Text of Dowling Committee Report

I. Introduction

The Committee to Review College Governance was appointed in the Spring of 1980 by the Dean of the College. John B. Fox, Jr. The Committee was asked to determine both the strengths and the weaknesses of the present system of College governance at Harvard and to consider any reforms that might improve the quality of College life.

The initiative for this review came from the Student Assembly which in requesting the review wrote the following. "Student participation in College governance needs to be better coordinated and more directed. Harvard undergraduates need a representative student government to help accomplish these goals and to speak as a voice for student concerns. These needs can only be satisfied if the current system of College governance is reformed and if the revised structure includes a representative student government."

The present system of College governance was established largely by the Fainsod Committee in 1969, which recommended the establishment of both the Faculty Council and the two major undergraduate-faculty committees--The Committee on Undergraduate Education (CUE) and the Committee on Houses and Undergraduate Life (CHUL)--that function today. These two student-faculty committees. CUE and CHUL, have been in existence for just over ten years. It is thus a propitious time to review their effectiveness.

The Student Assembly recommended, and Dean Fox agreed, that the Review Committee consist of eight members--four students and four faculty--drawn as follows:

One undergraduate member of the Committee on Undergraduate Education (CUE)

One undergraduate member of the Committee on Houses and Undergraduate Life (CHUL)

Two undergraduate members of the Student Assembly

One faculty representative to the Committee on Undergraduate Education (CUE)

One House Master

One member of the Faculty of Arts and Sciences, to serve as Chairperson

The Committee met fourteen times between May, 1980 and March, 1981. We first reviewed the present system of College governance involving undergraduates including the House Committees, the Freshman Council, CUE, CHUL, the Student Assembly, and the various College and University standing committees that have student representatives. Contrary to popular opinion, we found that a very large number of students are involved in some form of College governance. For example, we estimate that between 300 and 500 undergraduates participate weekly in House Committee meetings, approximately 100 students serve on Standing Committees of the University and other advisery groups and another 150 students are involved in CUE, CHUL, the Student Assembly and their various subcommittees. It is true that there is some overlap in that one student may serve on several committees. Nevertheless, the total number of students concerned with governance matters at Harvard is impressive, and we wonder if other universities have as high a percentage.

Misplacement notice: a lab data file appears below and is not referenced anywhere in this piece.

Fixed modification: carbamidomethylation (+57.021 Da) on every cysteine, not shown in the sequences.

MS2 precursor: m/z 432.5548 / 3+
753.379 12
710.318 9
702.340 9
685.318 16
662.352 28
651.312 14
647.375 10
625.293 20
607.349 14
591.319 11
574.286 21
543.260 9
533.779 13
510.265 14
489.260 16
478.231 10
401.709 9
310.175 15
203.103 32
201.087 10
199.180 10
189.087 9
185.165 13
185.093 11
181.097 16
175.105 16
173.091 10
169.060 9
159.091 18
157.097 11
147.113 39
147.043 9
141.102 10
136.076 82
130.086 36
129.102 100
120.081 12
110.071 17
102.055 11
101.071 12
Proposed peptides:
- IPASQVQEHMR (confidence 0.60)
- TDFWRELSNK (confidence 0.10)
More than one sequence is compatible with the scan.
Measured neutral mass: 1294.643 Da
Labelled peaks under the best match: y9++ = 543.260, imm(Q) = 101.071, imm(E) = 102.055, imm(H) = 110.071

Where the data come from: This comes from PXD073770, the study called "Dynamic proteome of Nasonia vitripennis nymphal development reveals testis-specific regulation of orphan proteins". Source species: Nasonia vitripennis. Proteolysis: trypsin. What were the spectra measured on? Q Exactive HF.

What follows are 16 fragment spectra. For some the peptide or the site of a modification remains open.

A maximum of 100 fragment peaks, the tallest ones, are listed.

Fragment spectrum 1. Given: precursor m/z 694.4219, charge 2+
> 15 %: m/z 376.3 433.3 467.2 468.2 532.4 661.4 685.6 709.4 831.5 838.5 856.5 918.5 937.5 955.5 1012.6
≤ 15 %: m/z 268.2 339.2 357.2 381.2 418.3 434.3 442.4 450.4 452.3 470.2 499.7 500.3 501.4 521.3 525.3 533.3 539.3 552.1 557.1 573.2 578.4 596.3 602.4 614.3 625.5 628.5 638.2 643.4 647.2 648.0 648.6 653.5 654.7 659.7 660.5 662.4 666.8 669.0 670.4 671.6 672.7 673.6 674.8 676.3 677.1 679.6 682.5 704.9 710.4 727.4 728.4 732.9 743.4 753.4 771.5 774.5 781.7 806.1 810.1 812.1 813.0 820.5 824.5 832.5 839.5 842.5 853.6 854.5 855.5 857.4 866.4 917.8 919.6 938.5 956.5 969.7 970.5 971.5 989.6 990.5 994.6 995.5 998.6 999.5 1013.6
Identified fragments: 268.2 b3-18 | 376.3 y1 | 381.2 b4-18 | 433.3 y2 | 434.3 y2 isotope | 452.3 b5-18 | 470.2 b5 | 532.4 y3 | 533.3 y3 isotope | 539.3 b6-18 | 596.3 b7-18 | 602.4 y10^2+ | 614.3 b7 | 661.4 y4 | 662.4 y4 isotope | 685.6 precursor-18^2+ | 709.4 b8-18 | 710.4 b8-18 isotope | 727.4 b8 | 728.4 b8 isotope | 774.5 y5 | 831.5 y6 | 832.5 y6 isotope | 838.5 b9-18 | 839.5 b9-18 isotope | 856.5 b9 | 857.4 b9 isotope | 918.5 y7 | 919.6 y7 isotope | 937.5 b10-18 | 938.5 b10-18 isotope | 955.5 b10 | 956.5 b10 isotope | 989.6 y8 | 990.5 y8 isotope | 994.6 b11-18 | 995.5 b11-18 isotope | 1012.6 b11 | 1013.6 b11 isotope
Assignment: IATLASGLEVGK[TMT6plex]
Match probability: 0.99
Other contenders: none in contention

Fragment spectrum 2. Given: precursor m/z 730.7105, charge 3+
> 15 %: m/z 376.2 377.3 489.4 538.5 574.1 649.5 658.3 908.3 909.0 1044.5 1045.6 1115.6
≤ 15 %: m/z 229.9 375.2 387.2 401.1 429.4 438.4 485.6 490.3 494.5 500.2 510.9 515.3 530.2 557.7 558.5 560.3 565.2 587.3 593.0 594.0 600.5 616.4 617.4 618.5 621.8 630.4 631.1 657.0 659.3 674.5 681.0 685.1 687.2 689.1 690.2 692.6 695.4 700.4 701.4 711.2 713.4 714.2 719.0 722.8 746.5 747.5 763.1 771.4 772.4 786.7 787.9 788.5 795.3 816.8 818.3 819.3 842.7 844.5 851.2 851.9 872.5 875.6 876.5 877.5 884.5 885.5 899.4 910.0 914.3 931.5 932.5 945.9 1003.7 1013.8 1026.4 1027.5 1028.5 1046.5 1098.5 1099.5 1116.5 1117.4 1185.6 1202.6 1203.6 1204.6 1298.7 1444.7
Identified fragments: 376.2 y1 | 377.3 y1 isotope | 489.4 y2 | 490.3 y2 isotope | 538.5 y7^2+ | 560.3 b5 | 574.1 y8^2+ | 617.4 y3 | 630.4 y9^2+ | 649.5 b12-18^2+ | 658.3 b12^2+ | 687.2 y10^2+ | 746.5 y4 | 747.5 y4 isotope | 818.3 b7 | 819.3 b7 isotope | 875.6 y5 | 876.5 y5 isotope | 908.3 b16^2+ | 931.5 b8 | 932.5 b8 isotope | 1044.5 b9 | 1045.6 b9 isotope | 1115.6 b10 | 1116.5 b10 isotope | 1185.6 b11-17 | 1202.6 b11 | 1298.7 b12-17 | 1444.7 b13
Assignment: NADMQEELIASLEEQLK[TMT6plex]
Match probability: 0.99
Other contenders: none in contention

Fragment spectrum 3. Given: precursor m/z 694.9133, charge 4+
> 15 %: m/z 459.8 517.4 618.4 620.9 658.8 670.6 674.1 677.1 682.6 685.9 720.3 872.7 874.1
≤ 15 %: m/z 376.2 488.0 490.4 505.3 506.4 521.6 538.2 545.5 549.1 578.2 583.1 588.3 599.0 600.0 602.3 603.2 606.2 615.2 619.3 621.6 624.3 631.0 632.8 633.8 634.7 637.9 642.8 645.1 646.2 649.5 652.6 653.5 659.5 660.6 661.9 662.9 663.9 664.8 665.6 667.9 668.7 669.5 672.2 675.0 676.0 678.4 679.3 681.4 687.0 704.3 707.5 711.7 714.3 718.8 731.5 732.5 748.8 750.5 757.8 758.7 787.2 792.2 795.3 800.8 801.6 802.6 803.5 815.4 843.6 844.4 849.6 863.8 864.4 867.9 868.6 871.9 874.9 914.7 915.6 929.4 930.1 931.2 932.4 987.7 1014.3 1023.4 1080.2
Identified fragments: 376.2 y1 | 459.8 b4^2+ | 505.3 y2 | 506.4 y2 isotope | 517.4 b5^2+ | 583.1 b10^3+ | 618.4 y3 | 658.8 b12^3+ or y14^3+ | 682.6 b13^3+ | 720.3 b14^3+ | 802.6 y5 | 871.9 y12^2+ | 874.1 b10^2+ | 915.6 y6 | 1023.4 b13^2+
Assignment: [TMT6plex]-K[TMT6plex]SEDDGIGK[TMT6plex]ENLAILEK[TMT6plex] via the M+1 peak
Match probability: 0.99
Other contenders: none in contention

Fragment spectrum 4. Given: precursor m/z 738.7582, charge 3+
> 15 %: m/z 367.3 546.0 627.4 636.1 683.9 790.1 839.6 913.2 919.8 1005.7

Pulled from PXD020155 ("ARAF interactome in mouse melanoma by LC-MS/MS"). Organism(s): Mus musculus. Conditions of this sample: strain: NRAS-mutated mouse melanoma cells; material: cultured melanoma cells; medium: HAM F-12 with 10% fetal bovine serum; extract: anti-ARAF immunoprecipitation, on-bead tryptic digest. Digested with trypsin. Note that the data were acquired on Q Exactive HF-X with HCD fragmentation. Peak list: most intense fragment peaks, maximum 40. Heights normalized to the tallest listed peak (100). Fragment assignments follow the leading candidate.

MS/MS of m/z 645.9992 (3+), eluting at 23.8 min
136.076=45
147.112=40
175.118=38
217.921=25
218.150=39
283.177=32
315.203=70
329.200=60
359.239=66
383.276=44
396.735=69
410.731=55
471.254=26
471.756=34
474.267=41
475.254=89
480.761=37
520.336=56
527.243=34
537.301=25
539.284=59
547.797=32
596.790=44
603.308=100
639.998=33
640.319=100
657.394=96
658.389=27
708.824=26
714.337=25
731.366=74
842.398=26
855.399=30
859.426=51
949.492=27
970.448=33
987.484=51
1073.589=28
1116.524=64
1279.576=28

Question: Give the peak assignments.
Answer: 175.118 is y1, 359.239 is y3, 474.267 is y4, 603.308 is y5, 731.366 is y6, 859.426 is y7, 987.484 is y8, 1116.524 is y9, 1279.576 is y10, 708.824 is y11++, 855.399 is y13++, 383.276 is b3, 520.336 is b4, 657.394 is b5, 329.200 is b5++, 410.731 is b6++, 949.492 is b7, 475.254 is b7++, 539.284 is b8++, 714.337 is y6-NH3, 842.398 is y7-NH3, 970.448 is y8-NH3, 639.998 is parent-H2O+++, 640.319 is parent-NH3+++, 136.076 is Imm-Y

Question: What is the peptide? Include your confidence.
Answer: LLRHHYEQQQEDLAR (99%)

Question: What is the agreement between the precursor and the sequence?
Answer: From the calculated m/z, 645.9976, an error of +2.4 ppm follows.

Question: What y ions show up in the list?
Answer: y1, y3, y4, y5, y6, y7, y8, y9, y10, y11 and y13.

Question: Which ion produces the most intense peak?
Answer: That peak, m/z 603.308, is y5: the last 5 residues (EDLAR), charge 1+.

We next turned to a consideration of the problems recognized or perceived as impeding more effective student participation in governance matters at Harvard. Eight major concerns were identified, including the lack of effective communication between the various governance committees and students-at-large in any one year and between years; the lack of a suitable undergraduate forum for discussion of University-wide issues; the overlap of responsibilities between the various governance committees: the present fragmentation of college governance; the variable and sometimes erratic election or selection procedures for various governance and standing committees; the problem of funding of student government and other student organizations and the need for improved mechanisms to insure a strong student voice in decision-making processes within the College, especially those that deal with student life.

Our attention was focussed [sic] for the majority of our remaining meetings on these concerns and how student governance at Harvard might be organized to help solve them. We propose, in this report, a plan that we believe will improve student governance at Harvard. It builds on present strengths and provides an organizational framework for student government presently lacking. In short, we suggest that a Student Council become the central student governance structure positioned between the students-at-large and the student-faculty committees. Representatives would be elected to the Council from the Houses and the Freshman Class to participate in the activities of five working committees that would deal with educational policy, social and residential affairs, student services, and communications. Representatives from the educational policy, residential and student services committees would participate in three student-faculty committees including CUE and two committees that we suggest replace CHUL.

II. Existing Undergraduate Committees Involving Governance